The ascent up to the next lake was not that difficult. There are a number of routes that would be suitable, but the one I ended up taking was the one that went
straight south (the image points east, but I'm standing on the southern route). This led me to the
northwest shore of the third lake.
At this point I was pretty tired from a morning of ascending at +10,000 foot elevations, so I stopped to eat lunch and take a nap. When I opened my eyes about twenty minutes later, an appreciable amount of
cloud cover had formed overhead, mostly to the west. I couldn't hear any thunder or see any lightning, so I started my trek to the east, aimed at
the Kaweah Queen Gap. There was still a ton of snow and ice along the north shore of the lake, which made things a little tough. But there were also a number of
flat patches of ground not covered by snow that would have made for a perfect campsite.
As I drew nearer, with the clouds creeping in from all directions and
the snow and ice looming in front of me, I started to doubt the safety of going over the gap without crampons and an ice axe. From where I was standing, it looked like a very steep approach to the gap. I studied the topo map and compared the contours to other passes I had done before, and the more I thought about it, the more risky it became to me. So I decided I'd try Kaweah Basin next year when I was prepared with the proper gear. It was dissapointing to have to turn back, but I believe it was the right call.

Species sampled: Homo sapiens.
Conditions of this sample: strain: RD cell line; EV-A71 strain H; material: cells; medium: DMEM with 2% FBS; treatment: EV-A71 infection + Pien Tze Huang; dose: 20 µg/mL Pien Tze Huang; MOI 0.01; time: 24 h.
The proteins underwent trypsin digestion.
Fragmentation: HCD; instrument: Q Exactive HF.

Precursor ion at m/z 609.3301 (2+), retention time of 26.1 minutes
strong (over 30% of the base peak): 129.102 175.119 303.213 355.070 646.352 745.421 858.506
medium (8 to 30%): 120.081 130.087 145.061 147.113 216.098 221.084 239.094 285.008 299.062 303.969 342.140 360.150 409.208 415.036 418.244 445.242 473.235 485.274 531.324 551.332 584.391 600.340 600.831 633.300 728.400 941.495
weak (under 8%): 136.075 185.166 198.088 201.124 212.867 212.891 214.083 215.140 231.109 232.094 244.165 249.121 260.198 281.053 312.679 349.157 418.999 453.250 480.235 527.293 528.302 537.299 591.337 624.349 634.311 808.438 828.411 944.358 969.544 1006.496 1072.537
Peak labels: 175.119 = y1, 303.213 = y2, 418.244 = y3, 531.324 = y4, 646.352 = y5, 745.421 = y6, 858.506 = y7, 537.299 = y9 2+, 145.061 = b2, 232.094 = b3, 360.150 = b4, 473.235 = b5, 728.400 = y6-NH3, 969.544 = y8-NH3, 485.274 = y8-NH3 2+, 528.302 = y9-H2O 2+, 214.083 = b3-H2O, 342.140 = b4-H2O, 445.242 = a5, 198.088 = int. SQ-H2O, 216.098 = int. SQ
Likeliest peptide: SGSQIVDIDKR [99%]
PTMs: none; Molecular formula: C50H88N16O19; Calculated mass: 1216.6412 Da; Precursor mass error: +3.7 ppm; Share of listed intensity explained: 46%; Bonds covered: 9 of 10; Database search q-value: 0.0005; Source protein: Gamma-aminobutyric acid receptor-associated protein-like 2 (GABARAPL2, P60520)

What I decided I'd do instead of going over into Kawaeh Basin was to check out Lion Lake and hit up Cloud Canyon, both of these being high on my list of places to visit in the park. So I followed the same route back down with the intenion of making it to the lake just north of the Heart-Shaped Lake by nightfall. I was treated to some